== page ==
Taking stock of the empirical literature on Chinese aid effectiveness

Meta-regression analysis is a statistical method for systematically reviewing, summarizing, and evaluating the diverse findings from empirical studies conducted on a given topic using different methods and research designs (Stanley, 2001). We implement a meta-regression analysis on the Chinese aid effectiveness literature using 1,149 estimates taken from 29 studies. We find that, on average, Chinese official assistance has had some bearing on development outcomes in recipient countries, but its effect has been heterogeneous and very small in size. Beijing’s aid is associated with a positive – albeit negligible – effect on economic outcomes, somewhat consistent with the claim that Chinese government-financed transport projects contribute to closing developing countries’ infrastructure gaps. It also correlates with deforestation and negative perceptions of China among citizens in recipient countries, although the estimates are very small in size. We find no robust evidence that Beijing’s aid affects social outcomes, stability, governance, or the inflow of aid from other donors. We also show that differences in the type of development outcome considered, how the Chinese aid variable is measured, the estimation method used, the geographic region under study, and author institutional affiliation explain the large variations among Chinese aid effectiveness estimates reported in the empirical literature.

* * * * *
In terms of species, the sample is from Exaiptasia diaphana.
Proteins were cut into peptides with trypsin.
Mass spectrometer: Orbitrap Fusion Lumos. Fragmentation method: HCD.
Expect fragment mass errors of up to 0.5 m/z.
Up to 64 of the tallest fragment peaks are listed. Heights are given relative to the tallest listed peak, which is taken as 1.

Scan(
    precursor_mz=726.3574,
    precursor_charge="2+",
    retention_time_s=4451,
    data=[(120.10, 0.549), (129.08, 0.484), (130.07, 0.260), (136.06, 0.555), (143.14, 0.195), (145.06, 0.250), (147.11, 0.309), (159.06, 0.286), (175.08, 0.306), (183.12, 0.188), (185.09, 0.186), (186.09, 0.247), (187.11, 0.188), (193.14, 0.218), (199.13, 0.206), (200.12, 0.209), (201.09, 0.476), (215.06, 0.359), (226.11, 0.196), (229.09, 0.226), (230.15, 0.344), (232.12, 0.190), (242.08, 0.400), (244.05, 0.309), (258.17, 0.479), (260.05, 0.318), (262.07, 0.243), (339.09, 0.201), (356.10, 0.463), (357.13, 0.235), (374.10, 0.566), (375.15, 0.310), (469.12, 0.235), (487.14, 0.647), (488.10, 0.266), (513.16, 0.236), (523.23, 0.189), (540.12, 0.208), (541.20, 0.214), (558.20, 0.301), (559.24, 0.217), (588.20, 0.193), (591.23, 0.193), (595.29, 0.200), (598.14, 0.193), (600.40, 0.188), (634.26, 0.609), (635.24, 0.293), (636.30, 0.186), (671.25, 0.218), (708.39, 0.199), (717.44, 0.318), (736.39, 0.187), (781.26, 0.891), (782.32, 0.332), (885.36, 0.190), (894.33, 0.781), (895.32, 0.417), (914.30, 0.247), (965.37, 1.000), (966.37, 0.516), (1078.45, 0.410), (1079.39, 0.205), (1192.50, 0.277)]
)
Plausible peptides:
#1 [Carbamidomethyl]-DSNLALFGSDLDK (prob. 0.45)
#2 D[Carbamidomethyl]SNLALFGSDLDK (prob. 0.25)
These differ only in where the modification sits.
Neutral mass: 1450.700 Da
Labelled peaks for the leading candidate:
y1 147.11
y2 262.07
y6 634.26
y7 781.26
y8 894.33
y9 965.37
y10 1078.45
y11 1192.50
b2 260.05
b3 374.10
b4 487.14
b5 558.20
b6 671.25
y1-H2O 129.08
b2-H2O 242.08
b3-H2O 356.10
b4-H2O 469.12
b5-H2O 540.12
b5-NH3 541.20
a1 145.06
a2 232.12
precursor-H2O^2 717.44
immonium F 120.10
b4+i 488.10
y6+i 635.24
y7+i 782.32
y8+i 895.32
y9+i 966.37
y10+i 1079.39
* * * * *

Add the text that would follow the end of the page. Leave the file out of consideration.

Is Chinese aid different from traditional aid?